Camp Nashville 

These being the days of heat, humidity, thermal inversions, gray skies, brown grass, tick bites, snarling dogs, complaining children, poison ivy, and, may God bless, the gin and tonic, we hereby write to encourage the city to buckle down, get serious, and work your way through it. We’re talking about August.

August is tough. According to our sources at Webster’s, the word itself comes from the “augurs,” who were priests at various fertility rituals. They were highly respected in the Roman culture. Then the word “august” came to mean something that inspires awe and respect, because augurs were so important.

Augustus Caesar, of course, commanded respect, so he got tagged with the name. As for the month of August itself, it was so big, hot, and brutal, that it deserved respect. So, it got the name.

W.J. Cash, in his very important 1941 book The Mind of the South, which Scene staffers have read anywhere from 10 to 15 percent of before falling unconscious, posited the theory that air-conditioning was essentially the hinge in history that swung the states of the old Confederacy into the modern South. When we cranked up the British thermal units in our new, low-slung, energy-efficient, brick domiciles, we suddenly could do as much work as the Yankees. No longer could we sit around under a shade tree, complaining about the torpor of it all. No longer, sullen and depressed, could we drink ourselves into such a Gothic fuss that we would lose a war, repress an entire race of people, and give in to kudzu.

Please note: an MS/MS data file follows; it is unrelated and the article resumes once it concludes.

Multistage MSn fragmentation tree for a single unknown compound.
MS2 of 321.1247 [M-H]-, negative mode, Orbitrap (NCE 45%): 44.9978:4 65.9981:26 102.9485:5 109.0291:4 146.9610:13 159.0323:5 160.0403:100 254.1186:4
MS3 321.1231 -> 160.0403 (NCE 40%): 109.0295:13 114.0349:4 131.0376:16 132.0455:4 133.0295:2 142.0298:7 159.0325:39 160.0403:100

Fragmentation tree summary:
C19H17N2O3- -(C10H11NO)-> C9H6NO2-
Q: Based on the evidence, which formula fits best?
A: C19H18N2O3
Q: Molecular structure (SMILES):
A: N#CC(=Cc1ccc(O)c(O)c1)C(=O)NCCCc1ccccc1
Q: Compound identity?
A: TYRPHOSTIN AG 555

Shifting immediately to contemporary culture, let us say that it is our belief that while air-conditioning has had its ameliorative effect on the psychology and physicality of the place we call the South, and, of course, on Nashville, the summer in its late stages is still an awesome—and awful—thing. If you were wondering where this week’s editorial was moving, we artfully propose some suggestions for making it through the next four or five weeks until the heat and humidity break:

♦ Do as they do in the Szechuan province of China: Eat hot food. Strangely, cultures that are located in hot places often eat hot, spicy food, and it seems to help. Go to Prince’s Hot Chicken.

♦ Take repeated cold showers.

♦ Experiment with the cold soup section of The Joy of Cooking.

♦ It’s not just gin that tastes good with tonic water. So does white rum, vodka, and nonalcoholic things, such as any sort of fruit juice.

♦ Give in to that severe haircut thing.

♦ Finally, take it easy. Slowing down may be the best antidote of all. It may also, in the end, demolish Cash’s theory.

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